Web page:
To be sure the penguins gave us a lot to talk about. Besides the 2 goals he scored, Johnson continued to look strong in the both the offensive and defensive zones. He continued to look right at home, stick handling in traffic, holding on to the puck with patience, looking for openings. He also delivered a solid fore check behind the Red Wings net, belying his lighter frame and was Johnny on the spot supporting his defensemen and cleaning up loose pucks before skating them out of harm’s way and up ice. His defensive work surely helped him finish the game with a +/- of +2. Johnson’s skating also drew several penalties.
Teddy Blueger also displayed flashes of why Jim Rutherford, Mike Sullivan, and Clark Donatelli have been gushing over him. Blueger played smart and dished several nifty passes.
Although Johnson, McKegg, and Bleuger all auditioned well for the third line center in most areas of their games, none of them really distinguished themselves in the face-off circle. No Penguin center won more than 44% of their face-offs. However, I am not sure how much of that was due to the referees. Waving centers out of the face-off circle and not really giving them any reasons making the Penguins’ centers look very tentative most of the time. The Red Wings were apparently unconcerned about it and attacked the face-off circle very aggressively even after receiving multiple penalties for face-off circle violations.
The battle for the third line center is really heating up.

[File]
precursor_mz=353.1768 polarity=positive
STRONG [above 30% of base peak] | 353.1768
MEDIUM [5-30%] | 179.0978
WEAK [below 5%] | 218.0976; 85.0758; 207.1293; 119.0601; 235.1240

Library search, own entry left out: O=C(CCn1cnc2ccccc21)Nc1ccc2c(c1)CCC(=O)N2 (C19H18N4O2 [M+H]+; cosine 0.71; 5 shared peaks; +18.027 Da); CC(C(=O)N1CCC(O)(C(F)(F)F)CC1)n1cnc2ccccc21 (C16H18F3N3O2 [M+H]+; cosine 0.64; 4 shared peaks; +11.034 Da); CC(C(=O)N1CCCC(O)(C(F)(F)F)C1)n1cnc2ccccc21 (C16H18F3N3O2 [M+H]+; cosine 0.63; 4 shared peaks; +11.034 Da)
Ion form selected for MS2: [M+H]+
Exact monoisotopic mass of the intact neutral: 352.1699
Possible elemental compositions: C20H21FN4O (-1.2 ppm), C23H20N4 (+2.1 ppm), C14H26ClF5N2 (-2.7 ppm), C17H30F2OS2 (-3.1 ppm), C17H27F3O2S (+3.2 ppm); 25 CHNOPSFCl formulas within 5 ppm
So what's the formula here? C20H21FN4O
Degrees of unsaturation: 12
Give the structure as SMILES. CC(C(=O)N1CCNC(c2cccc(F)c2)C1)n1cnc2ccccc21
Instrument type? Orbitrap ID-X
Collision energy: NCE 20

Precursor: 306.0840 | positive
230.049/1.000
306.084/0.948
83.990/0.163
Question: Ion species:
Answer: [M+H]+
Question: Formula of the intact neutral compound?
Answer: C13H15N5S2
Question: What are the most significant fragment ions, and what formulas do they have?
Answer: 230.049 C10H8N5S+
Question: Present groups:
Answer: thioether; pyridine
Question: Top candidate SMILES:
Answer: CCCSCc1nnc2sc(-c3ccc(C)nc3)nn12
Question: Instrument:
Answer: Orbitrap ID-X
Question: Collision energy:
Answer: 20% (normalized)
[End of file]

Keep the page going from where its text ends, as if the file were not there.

Adding more interest to this training camp, a real battle is heating up for wing positions as well. With Patric Hornqvist’s injury, Tom Kuhnhackl was a major force last night. Kuhnhackl got the nod fo be the net front presence on the power play and acquitted himself quite well, blocking the view of Detroit’s goalies effectively. It also gave him the opportunity to set up Sheary’s marker. Kuhnhackl also was his usual shot blocking beast and showed good speed and offensive skill swooping down the left wing and swinging around the back of the net for a quality scoring chance on a wraparound attempt on goal.
On defense, not only did Schultz look ready to play, but so did Ian Cole. Bengtsson also looked right at home playing with NHL level talent.
Only Murray and Jarry looked like they had a bit of rust on them. Four of the five goals against would seem to have been stoppable. Only the goal scored on a deflection off of a Penguins defensemen would seem to not have been a weak goal. Yes, both Murray and Jarry made some big saves but they also let in goals that have routinely stopped in the past.
If these kids keep playing as hard as I saw some of them play it certainly is going to be interesting. The Penguins opening day line-up may contain some surprises that no one would have foreseen a month ago